© 2024 Texas Public Radio
Real. Reliable. Texas Public Radio.
Play Live Radio
Next Up:
0:00 0:00
Available On Air Stations

Hear Bob Dylan's New Song, 'I Contain Multitudes'

Bob Dylan released "I Contain Multitudes" at midnight, his second new song in three weeks. Like " Murder Most Foul," the song came with no hint of a new album, no details about when it was recorded or with whom.

The sparse instrumentation and languid vocals are reminiscent of Dylan's three recent albums of mid-20th century pop songs; the quiet allows him to relax into his worn but still expressive voice. The languid tempo contradicts the music, a list of sometimes funny (we often forget that Dylan is funny) and preposterous brags of the singer's power and prowess that evoke the blues: "I carry four pistols and two large knives." The song is framed as a come-on ("Follow me close, I'm going to Balian Bali / I'll lose my mind if you don't come with me"), but ends in a rejection that rivals Dylan's most nasty lyrics: "Get lost madame, get up off my knee / Keep your mouth away from me." He sounds like a drunk in a saloon with no money, but a lot of talk.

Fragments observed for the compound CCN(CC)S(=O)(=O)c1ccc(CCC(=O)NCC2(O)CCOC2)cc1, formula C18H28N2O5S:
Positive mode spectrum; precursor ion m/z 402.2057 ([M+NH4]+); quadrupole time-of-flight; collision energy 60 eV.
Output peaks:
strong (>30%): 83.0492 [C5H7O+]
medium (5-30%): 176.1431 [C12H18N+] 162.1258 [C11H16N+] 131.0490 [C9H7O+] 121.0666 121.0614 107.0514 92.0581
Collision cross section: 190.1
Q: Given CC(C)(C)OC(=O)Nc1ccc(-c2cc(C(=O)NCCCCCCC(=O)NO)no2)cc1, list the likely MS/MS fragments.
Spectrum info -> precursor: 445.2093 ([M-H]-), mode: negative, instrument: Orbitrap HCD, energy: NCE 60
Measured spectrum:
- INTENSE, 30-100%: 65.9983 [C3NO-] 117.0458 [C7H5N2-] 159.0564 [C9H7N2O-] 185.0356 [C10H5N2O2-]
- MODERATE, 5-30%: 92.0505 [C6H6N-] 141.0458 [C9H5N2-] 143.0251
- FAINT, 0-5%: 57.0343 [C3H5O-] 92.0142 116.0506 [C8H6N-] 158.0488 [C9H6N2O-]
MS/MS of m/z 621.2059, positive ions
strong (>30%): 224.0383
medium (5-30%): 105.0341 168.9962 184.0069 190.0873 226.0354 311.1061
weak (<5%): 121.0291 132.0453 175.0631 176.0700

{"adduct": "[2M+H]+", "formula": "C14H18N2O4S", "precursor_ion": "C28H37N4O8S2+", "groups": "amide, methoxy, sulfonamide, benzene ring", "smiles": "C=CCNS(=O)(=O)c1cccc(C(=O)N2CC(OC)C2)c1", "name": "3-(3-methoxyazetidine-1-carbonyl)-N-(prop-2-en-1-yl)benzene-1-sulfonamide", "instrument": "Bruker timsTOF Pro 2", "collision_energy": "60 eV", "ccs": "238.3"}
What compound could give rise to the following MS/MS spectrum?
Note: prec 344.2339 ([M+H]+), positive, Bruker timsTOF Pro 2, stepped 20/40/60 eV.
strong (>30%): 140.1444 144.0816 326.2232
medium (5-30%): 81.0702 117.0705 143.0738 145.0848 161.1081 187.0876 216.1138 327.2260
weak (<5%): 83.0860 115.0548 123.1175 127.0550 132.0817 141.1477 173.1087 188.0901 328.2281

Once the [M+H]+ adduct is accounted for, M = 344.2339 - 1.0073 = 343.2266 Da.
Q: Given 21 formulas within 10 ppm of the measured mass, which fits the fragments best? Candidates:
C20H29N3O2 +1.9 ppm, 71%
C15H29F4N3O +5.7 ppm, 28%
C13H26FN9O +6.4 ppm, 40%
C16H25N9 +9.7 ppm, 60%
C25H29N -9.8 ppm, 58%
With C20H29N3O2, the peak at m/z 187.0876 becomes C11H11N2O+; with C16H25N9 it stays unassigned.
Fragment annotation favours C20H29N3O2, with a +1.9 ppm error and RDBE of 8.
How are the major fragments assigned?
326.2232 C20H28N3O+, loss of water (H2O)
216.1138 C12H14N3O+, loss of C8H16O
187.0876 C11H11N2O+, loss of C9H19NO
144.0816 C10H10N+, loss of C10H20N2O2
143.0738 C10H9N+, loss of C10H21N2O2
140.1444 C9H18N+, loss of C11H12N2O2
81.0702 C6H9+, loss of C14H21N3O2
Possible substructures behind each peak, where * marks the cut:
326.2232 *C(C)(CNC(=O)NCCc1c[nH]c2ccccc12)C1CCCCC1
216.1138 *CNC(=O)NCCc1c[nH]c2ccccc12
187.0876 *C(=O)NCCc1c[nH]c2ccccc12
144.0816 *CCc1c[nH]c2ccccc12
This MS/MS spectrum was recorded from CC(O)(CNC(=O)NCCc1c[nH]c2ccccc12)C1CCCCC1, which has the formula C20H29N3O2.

"I Contain Multitudes" doesn't play on the epic scale of "Murder Most Foul," but it is equally dense and powerful. The title, of course, comes from Walt Whitman's free verse masterpiece "Song of Myself." It's a fitting conceit for an artist who, in this song, compares himself to Anne Frank and Indiana Jones, and who has made brilliant records as a political folksinger, an amphetamine fueled rocker, a born-again Christian, a country squire and a (croaky) crooner of standards. "What more can I tell you?" he sings. "I sleep with life and death in the same bed."

Copyright 2020 NPR. To see more, visit https://www.npr.org.

Lauren Onkey is the Senior Director of NPR Music in Washington, DC. In this role, she leads NPR Music's team of journalists, critics, video, and podcast makers, and works with NPR's newsroom and robust Member station network to expand the impact of NPR Music and continue positioning public radio as an essential force in music.